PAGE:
Pakistan Post issued a commemorative postage stamp of Rs8 denomination on the 150 years of faithful services of the Pakistan Bible Society (PBS). “The stamp has been designed by Liaquat Ali and printed by Pakistan Security Printing Corporation, Karachi” Additional Director General Pakistan Post (Operations) Fazli Sattar Khan told APP on Friday. The stamp will be available at all major post offices from December 28, he said. An official of Pakistan Bible Society commenting on the issuing of postage stamp thanked Pakistan Post for the recognition. He said Pakistan Bible Society is the full member of the United Bible Societies who work in 146 countries.
Opening Ceremony of 150 Years Service of Pakistan Bible Society commemorative stamp at Catholic Church Peshawar, Khyber.
On this occasion Chief Guest was Mr. Samiullah Khan acting PMG Pakistan Post Peshawar and Bishop of Peshawar with members of Peshawar Stamp Society and Khyber Philatelic Association on 1st January 2014.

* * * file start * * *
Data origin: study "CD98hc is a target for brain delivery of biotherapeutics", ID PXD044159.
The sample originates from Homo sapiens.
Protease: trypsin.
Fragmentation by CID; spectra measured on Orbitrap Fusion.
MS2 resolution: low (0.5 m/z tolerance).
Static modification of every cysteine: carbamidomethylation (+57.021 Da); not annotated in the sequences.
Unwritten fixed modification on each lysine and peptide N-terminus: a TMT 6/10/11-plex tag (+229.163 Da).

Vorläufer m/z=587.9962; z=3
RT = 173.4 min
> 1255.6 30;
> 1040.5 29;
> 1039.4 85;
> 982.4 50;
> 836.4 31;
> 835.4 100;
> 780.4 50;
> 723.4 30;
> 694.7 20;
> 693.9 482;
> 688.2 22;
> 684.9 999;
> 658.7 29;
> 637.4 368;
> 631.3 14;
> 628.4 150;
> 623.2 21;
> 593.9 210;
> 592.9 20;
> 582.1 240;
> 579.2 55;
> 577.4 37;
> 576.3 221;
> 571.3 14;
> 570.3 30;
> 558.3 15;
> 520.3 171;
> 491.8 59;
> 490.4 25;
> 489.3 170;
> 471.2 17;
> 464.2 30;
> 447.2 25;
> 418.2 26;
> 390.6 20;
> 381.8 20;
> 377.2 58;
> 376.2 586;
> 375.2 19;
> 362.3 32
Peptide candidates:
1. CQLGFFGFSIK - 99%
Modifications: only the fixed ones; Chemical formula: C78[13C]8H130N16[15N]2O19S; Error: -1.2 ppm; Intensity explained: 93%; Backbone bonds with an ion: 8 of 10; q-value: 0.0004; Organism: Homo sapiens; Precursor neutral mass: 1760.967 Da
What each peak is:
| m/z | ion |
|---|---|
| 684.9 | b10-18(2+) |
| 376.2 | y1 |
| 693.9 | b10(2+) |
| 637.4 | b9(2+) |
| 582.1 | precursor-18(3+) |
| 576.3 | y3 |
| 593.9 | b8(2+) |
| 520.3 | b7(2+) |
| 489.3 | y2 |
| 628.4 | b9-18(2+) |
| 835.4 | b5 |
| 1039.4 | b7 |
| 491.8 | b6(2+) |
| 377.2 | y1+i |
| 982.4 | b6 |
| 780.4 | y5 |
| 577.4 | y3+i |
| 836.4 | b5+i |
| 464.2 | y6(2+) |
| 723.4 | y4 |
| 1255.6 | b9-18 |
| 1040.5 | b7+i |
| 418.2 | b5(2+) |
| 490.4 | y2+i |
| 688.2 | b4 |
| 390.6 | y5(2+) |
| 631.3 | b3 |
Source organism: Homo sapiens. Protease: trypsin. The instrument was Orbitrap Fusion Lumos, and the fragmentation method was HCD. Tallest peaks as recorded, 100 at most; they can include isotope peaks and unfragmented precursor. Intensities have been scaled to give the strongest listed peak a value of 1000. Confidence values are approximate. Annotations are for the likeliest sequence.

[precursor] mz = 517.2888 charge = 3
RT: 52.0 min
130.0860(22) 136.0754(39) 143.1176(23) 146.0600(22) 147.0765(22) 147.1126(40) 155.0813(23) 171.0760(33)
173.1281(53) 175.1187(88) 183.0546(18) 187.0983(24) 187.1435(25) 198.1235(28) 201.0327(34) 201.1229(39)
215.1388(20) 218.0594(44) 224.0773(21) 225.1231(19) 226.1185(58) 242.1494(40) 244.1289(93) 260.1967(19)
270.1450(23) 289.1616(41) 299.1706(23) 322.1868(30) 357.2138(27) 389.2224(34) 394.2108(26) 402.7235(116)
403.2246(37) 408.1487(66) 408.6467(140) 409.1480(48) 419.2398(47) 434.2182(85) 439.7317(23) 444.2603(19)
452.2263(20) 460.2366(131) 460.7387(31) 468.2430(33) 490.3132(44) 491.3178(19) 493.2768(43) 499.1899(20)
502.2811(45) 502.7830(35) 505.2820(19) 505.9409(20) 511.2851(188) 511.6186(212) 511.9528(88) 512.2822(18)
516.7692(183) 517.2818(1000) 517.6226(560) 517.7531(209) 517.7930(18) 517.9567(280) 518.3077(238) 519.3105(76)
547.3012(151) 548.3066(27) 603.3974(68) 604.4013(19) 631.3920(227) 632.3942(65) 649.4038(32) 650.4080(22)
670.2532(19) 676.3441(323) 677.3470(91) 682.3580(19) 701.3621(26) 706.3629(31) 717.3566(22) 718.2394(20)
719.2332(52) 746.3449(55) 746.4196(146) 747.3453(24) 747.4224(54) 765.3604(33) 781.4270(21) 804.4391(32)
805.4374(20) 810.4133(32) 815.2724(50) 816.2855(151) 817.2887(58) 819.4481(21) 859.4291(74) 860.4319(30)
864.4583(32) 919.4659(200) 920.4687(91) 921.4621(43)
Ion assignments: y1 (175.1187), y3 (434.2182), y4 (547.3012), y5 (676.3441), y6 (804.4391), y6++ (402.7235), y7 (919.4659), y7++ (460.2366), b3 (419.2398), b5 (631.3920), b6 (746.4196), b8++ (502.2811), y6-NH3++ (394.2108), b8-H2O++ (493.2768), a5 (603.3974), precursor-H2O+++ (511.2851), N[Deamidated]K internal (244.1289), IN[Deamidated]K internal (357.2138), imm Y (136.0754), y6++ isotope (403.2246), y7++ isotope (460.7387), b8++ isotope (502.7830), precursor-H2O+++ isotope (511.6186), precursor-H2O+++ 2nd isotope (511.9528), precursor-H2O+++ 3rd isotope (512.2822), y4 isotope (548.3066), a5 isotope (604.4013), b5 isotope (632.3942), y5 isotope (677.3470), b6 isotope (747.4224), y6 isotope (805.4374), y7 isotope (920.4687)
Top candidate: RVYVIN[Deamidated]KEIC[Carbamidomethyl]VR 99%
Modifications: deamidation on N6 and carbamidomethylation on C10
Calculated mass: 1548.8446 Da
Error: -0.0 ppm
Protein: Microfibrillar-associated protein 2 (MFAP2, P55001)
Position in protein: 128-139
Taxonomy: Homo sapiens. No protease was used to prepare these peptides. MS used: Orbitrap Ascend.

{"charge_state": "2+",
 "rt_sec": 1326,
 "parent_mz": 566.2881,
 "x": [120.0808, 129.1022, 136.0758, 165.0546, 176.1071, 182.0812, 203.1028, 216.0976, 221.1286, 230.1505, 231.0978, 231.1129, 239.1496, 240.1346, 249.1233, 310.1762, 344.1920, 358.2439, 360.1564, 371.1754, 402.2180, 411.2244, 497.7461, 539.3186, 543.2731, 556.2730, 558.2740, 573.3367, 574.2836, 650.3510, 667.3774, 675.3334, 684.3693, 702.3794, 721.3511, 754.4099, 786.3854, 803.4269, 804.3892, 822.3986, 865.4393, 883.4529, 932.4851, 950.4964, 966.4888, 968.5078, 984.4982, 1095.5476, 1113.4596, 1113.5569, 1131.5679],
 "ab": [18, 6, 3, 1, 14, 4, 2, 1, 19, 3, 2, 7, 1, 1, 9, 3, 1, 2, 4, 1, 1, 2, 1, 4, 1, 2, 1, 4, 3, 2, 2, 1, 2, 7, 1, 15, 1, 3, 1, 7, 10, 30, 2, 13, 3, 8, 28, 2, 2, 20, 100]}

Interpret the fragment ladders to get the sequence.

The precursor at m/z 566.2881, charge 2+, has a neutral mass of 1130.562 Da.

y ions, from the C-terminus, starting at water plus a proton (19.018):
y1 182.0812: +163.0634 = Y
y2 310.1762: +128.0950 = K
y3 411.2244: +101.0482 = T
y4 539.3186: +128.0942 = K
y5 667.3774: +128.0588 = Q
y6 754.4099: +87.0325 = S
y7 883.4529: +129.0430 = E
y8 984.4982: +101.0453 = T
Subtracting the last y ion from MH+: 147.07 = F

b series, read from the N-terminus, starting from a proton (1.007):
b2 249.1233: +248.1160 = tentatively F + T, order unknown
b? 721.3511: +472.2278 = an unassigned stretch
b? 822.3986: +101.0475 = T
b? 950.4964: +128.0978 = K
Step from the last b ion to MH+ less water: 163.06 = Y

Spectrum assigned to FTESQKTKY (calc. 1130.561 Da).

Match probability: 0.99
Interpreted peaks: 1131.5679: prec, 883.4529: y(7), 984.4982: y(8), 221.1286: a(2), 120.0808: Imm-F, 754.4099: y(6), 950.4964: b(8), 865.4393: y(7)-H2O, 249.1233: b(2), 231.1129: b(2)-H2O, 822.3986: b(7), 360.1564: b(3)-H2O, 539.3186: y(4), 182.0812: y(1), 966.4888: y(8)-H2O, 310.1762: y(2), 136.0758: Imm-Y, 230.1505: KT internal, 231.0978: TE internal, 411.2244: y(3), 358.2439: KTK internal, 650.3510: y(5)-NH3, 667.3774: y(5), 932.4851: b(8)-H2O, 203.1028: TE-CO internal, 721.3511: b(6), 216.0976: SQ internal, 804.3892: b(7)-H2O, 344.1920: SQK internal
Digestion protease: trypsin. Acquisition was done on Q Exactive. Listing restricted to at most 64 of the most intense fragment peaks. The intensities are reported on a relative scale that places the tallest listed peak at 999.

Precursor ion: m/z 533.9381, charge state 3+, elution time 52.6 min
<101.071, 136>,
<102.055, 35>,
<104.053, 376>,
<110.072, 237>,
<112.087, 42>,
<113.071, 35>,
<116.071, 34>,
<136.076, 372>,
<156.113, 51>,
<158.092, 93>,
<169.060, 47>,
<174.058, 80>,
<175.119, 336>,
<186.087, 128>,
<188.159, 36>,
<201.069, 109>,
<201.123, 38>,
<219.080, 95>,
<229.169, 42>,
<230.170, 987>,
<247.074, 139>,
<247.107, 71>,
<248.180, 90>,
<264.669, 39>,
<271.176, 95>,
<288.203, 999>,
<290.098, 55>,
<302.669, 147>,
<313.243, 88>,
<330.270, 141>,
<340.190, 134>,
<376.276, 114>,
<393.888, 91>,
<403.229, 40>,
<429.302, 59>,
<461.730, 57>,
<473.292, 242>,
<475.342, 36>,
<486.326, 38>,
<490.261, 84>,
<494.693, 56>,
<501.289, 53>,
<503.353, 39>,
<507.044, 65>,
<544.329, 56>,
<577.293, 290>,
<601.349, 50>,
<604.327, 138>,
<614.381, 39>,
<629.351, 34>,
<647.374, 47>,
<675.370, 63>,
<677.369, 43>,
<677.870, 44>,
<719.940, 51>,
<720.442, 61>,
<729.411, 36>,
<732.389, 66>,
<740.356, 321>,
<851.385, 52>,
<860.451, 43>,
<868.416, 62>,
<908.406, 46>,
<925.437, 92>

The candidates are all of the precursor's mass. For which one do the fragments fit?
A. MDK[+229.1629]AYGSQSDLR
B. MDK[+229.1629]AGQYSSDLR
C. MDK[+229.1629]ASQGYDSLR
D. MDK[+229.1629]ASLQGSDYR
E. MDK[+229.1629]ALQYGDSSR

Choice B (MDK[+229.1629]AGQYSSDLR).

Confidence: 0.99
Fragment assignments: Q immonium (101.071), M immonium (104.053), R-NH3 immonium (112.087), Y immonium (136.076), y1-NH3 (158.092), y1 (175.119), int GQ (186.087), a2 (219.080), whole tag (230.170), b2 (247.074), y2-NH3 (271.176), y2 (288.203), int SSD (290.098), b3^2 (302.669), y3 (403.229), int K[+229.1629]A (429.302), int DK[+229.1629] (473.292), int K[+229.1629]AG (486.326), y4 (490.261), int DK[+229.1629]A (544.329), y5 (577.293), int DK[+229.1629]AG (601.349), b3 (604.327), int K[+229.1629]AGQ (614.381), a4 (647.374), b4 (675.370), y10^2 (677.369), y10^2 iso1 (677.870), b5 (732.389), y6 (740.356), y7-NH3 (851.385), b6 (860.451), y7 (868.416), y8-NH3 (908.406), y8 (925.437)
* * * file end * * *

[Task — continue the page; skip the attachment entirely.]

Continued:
Bishop of Catholic Charge and Mr. Samiullah khan on Special Philatelic Counter
First Day Cover
First Day of Issue: August 8, 2013 | Milwaukee, WI 53203
Featuring calligraphy from the 2011 Eid stamp with a new green background, this 2013 Eid Forever® stamp issuance commemorates the two most important festivals—or eids—in the Islamic calendar: Eid al-Fitr and Eid al-Adha. On these days, Muslims wish each other Eid mubarak, the phrase shown in Islamic calligraphy on the stamp. Eid mubarak translates literally as “blessed festival” and can be paraphrased “May your religious holiday be blessed.” This phrase can be applied to both Eid al-Fitr and Eid al-Adha.
In 2013, Eid al-Fitr will be celebrated on August 8, and Eid al-Adha will be celebrated on October 15. (These dates, which are based on geographical location and predicted sightings of the moon, are preliminary and may vary slightly as each festival approaches.)
The U.S. Postal Service issued its first Eid stamp, with gold calligraphy against a blue background, on September 1, 2001. A new Eid stamp with gold calligraphy against a reddish background debuted on August 12, 2011. All Eid stamps to date have featured the work of world-renowned calligrapher Mohamed Zakariya. The art director for this stamp was Phil Jordan.
Like other stamps in the Holiday Celebrations series, the Eidstamp is being issued as a Forever® stamp. Forever stamps are always equal in value to the current First-Class Mail® one-ounce rate.
Made in the USA.
Issue Date: August 8, 2013